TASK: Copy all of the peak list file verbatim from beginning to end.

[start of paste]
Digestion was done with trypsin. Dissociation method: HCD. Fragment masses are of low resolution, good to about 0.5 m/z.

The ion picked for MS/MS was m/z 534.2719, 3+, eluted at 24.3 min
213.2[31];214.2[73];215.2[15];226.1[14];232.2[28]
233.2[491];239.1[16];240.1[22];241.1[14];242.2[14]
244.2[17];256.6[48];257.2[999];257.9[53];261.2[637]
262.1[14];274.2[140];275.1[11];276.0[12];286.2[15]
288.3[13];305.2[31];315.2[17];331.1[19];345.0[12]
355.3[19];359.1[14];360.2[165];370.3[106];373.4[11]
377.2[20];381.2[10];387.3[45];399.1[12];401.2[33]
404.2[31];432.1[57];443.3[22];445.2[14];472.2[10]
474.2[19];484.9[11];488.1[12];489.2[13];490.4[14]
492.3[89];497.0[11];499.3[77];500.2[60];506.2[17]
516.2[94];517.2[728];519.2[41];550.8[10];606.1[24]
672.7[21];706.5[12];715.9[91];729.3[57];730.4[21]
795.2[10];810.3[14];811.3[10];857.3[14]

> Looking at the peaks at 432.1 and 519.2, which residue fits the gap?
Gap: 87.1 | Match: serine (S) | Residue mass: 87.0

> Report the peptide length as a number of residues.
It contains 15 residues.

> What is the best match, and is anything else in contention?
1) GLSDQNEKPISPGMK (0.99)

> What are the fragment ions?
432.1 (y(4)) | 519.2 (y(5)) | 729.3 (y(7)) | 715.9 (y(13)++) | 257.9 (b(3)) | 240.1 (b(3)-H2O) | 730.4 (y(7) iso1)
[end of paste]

Digestion was done with trypsin. Dissociation method: HCD. Fragment masses are of low resolution, good to about 0.5 m/z.

The ion picked for MS/MS was m/z 534.2719, 3+, eluted at 24.3 min
213.2[31];214.2[73];215.2[15];226.1[14];232.2[28]
233.2[491];239.1[16];240.1[22];241.1[14];242.2[14]
244.2[17];256.6[48];257.2[999];257.9[53];261.2[637]
262.1[14];274.2[140];275.1[11];276.0[12];286.2[15]
288.3[13];305.2[31];315.2[17];331.1[19];345.0[12]
355.3[19];359.1[14];360.2[165];370.3[106];373.4[11]
377.2[20];381.2[10];387.3[45];399.1[12];401.2[33]
404.2[31];432.1[57];443.3[22];445.2[14];472.2[10]
474.2[19];484.9[11];488.1[12];489.2[13];490.4[14]
492.3[89];497.0[11];499.3[77];500.2[60];506.2[17]
516.2[94];517.2[728];519.2[41];550.8[10];606.1[24]
672.7[21];706.5[12];715.9[91];729.3[57];730.4[21]
795.2[10];810.3[14];811.3[10];857.3[14]

> Looking at the peaks at 432.1 and 519.2, which residue fits the gap?
Gap: 87.1 | Match: serine (S) | Residue mass: 87.0

> Report the peptide length as a number of residues.
It contains 15 residues.

> What is the best match, and is anything else in contention?
1) GLSDQNEKPISPGMK (0.99)

> What are the fragment ions?
432.1 (y(4)) | 519.2 (y(5)) | 729.3 (y(7)) | 715.9 (y(13)++) | 257.9 (b(3)) | 240.1 (b(3)-H2O) | 730.4 (y(7) iso1)